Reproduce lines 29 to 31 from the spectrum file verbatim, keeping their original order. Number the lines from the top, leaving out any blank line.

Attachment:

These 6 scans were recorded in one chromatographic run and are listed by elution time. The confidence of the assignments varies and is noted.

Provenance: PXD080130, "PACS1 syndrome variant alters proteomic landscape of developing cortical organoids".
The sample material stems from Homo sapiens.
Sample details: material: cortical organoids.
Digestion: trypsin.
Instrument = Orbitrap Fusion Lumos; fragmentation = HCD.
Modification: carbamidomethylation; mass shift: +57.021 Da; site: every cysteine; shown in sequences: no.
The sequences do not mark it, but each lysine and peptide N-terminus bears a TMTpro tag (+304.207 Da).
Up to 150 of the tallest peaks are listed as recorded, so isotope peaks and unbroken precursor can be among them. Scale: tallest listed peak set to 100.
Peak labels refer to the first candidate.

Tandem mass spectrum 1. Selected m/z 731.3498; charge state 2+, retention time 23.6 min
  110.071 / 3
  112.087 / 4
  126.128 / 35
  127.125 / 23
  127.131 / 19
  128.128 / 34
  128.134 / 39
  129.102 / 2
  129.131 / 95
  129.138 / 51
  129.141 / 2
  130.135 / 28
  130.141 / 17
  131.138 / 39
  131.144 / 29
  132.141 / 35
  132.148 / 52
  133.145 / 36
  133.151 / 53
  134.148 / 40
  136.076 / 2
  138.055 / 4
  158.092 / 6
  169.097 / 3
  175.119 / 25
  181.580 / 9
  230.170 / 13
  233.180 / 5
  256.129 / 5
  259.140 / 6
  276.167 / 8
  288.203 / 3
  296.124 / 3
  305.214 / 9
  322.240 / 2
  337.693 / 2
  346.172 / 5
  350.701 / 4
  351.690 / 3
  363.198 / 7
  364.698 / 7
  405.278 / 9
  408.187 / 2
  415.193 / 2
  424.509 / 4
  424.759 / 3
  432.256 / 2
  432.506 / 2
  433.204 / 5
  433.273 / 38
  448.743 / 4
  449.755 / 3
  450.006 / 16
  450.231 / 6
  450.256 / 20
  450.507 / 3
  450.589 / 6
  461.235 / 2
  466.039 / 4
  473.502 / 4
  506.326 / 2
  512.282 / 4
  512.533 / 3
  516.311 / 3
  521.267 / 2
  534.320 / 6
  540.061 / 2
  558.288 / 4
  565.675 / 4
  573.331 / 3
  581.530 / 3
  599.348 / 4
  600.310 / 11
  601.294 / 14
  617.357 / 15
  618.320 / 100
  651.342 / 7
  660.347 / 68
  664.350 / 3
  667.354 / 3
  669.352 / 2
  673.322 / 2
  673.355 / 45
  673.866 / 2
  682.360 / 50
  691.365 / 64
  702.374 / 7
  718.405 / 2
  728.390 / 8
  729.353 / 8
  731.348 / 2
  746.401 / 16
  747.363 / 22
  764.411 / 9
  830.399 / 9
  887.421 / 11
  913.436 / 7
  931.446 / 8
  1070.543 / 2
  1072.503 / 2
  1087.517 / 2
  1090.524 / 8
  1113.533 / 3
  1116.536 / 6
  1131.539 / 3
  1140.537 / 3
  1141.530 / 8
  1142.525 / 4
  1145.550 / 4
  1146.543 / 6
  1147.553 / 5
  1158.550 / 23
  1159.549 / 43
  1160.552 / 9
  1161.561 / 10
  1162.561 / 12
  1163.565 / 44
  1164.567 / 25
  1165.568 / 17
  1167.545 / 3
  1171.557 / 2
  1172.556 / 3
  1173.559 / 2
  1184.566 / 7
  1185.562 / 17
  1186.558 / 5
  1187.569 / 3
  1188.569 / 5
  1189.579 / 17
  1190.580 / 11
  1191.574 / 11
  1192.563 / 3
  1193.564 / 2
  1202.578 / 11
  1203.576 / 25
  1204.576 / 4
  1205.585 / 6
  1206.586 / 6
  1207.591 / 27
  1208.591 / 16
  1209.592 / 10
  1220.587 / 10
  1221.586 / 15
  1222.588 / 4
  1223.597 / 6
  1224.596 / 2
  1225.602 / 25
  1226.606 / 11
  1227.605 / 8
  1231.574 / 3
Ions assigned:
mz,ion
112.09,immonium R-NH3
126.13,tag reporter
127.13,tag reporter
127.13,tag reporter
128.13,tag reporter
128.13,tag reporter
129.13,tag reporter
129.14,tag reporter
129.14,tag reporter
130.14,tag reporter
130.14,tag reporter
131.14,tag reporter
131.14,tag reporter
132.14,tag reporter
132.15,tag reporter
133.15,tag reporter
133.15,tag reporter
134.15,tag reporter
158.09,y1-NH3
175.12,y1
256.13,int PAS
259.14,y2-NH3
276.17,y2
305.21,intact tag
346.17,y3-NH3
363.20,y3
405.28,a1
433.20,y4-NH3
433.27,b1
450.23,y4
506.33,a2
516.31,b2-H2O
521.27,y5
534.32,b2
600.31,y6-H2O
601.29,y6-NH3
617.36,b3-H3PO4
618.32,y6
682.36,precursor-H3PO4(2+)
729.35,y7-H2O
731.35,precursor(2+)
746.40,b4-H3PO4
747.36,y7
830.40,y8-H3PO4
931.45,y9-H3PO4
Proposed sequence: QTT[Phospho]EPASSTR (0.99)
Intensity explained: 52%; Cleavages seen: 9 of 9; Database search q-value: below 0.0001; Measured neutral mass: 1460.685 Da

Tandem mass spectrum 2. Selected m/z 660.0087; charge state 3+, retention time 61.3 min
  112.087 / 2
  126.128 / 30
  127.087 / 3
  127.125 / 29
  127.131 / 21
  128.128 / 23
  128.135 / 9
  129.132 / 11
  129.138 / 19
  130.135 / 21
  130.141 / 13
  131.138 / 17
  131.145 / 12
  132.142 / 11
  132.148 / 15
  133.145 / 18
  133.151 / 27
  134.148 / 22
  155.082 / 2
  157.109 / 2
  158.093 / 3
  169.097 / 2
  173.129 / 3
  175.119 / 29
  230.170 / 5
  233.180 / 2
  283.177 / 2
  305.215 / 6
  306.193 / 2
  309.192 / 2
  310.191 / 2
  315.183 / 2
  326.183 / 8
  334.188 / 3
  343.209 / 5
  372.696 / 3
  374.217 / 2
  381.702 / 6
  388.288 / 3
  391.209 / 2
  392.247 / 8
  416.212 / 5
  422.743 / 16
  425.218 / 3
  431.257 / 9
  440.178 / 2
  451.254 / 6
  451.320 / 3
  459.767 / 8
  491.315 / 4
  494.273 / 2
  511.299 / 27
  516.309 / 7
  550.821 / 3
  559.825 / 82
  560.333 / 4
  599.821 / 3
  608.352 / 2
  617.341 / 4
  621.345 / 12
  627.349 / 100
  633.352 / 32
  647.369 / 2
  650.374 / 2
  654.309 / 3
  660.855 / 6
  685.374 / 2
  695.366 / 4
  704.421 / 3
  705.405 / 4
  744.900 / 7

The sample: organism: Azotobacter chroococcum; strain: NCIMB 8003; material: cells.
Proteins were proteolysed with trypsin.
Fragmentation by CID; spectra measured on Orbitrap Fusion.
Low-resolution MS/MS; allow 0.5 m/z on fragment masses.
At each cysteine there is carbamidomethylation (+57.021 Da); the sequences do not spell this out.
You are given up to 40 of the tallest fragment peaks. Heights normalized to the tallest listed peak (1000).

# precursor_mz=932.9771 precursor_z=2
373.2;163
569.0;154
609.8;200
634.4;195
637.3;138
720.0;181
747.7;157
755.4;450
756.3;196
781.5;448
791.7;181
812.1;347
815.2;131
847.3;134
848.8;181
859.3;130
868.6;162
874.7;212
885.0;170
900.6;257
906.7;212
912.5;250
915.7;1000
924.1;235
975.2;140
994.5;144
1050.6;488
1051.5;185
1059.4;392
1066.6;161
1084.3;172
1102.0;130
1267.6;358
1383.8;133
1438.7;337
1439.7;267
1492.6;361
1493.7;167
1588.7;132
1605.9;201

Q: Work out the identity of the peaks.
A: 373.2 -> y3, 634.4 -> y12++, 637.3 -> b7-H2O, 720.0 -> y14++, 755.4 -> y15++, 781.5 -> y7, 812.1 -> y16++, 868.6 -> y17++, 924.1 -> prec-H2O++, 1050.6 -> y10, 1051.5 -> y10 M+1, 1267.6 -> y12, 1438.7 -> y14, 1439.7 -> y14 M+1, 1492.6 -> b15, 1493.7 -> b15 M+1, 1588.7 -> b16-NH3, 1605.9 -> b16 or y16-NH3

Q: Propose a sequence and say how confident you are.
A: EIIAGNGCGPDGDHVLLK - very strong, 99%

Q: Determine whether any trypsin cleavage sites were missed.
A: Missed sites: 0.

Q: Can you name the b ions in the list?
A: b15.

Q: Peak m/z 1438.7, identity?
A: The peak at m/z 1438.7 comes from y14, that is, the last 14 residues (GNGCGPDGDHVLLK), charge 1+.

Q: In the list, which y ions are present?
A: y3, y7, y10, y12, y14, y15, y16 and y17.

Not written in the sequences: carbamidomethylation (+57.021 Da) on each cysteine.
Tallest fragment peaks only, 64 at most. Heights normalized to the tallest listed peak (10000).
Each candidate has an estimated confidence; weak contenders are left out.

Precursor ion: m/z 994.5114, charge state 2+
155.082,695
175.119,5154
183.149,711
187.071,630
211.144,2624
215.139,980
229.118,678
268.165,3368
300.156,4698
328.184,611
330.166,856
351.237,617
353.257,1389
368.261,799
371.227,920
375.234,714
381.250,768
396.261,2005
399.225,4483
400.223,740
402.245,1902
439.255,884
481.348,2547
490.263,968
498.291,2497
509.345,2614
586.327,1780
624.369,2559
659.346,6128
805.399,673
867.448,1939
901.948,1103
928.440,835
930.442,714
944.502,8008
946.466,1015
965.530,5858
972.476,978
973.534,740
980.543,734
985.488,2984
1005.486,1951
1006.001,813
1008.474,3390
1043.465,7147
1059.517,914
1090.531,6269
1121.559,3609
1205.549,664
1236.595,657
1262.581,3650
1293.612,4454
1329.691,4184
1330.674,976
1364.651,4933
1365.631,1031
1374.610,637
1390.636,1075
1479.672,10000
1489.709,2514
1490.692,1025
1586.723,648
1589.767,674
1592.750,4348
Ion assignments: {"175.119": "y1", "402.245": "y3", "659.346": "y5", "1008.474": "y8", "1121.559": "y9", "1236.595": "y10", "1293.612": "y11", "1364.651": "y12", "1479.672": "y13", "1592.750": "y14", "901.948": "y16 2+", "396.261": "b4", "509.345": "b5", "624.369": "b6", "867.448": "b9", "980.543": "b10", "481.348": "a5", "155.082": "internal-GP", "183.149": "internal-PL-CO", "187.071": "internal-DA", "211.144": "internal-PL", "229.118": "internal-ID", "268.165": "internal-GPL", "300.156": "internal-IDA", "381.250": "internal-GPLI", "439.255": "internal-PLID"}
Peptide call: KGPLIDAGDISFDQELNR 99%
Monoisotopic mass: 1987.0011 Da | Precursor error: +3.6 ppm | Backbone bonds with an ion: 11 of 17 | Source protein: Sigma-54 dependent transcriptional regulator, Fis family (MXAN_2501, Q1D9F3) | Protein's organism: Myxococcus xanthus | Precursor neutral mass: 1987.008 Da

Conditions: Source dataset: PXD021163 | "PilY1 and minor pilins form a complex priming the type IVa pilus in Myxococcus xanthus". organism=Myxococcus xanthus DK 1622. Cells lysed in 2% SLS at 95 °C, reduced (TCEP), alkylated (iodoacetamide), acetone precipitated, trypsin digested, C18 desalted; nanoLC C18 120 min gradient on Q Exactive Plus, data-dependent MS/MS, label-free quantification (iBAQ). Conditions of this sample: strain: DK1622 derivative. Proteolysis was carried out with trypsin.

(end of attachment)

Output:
  133.145 / 36
  133.151 / 53
  134.148 / 40